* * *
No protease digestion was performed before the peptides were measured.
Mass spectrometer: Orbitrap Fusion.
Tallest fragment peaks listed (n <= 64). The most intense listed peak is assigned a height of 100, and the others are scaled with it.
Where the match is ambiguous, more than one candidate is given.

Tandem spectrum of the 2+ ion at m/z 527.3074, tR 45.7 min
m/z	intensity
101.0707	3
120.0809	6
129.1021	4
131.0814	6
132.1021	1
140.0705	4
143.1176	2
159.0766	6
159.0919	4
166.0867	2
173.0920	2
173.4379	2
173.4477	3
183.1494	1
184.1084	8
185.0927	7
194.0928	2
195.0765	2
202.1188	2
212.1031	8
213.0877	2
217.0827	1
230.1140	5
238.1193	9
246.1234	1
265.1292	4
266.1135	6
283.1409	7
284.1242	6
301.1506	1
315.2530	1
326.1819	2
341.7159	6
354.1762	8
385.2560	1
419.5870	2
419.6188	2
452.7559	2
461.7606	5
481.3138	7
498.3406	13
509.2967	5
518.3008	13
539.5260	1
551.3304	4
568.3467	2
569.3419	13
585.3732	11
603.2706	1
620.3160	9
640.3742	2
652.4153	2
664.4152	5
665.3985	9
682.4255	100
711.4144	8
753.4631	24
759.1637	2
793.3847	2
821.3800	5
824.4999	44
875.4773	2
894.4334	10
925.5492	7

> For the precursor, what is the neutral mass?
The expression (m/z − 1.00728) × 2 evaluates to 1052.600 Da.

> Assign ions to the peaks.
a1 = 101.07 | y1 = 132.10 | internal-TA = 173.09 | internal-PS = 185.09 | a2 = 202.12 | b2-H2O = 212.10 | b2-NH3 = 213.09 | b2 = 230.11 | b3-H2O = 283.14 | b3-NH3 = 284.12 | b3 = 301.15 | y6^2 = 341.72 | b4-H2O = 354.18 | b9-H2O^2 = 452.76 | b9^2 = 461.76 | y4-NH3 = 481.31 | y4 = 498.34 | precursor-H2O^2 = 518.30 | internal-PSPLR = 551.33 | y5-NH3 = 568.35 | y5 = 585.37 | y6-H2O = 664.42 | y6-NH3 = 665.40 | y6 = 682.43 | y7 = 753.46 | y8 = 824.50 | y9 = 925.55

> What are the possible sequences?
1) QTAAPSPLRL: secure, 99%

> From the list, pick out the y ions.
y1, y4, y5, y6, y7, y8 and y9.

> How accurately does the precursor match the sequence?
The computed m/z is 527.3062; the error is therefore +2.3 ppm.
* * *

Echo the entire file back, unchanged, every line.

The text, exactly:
No protease digestion was performed before the peptides were measured.
Mass spectrometer: Orbitrap Fusion.
Tallest fragment peaks listed (n <= 64). The most intense listed peak is assigned a height of 100, and the others are scaled with it.
Where the match is ambiguous, more than one candidate is given.

Tandem spectrum of the 2+ ion at m/z 527.3074, tR 45.7 min
m/z	intensity
101.0707	3
120.0809	6
129.1021	4
131.0814	6
132.1021	1
140.0705	4
143.1176	2
159.0766	6
159.0919	4
166.0867	2
173.0920	2
173.4379	2
173.4477	3
183.1494	1
184.1084	8
185.0927	7
194.0928	2
195.0765	2
202.1188	2
212.1031	8
213.0877	2
217.0827	1
230.1140	5
238.1193	9
246.1234	1
265.1292	4
266.1135	6
283.1409	7
284.1242	6
301.1506	1
315.2530	1
326.1819	2
341.7159	6
354.1762	8
385.2560	1
419.5870	2
419.6188	2
452.7559	2
461.7606	5
481.3138	7
498.3406	13
509.2967	5
518.3008	13
539.5260	1
551.3304	4
568.3467	2
569.3419	13
585.3732	11
603.2706	1
620.3160	9
640.3742	2
652.4153	2
664.4152	5
665.3985	9
682.4255	100
711.4144	8
753.4631	24
759.1637	2
793.3847	2
821.3800	5
824.4999	44
875.4773	2
894.4334	10
925.5492	7

> For the precursor, what is the neutral mass?
The expression (m/z − 1.00728) × 2 evaluates to 1052.600 Da.

> Assign ions to the peaks.
a1 = 101.07 | y1 = 132.10 | internal-TA = 173.09 | internal-PS = 185.09 | a2 = 202.12 | b2-H2O = 212.10 | b2-NH3 = 213.09 | b2 = 230.11 | b3-H2O = 283.14 | b3-NH3 = 284.12 | b3 = 301.15 | y6^2 = 341.72 | b4-H2O = 354.18 | b9-H2O^2 = 452.76 | b9^2 = 461.76 | y4-NH3 = 481.31 | y4 = 498.34 | precursor-H2O^2 = 518.30 | internal-PSPLR = 551.33 | y5-NH3 = 568.35 | y5 = 585.37 | y6-H2O = 664.42 | y6-NH3 = 665.40 | y6 = 682.43 | y7 = 753.46 | y8 = 824.50 | y9 = 925.55

> What are the possible sequences?
1) QTAAPSPLRL: secure, 99%

> From the list, pick out the y ions.
y1, y4, y5, y6, y7, y8 and y9.

> How accurately does the precursor match the sequence?
The computed m/z is 527.3062; the error is therefore +2.3 ppm.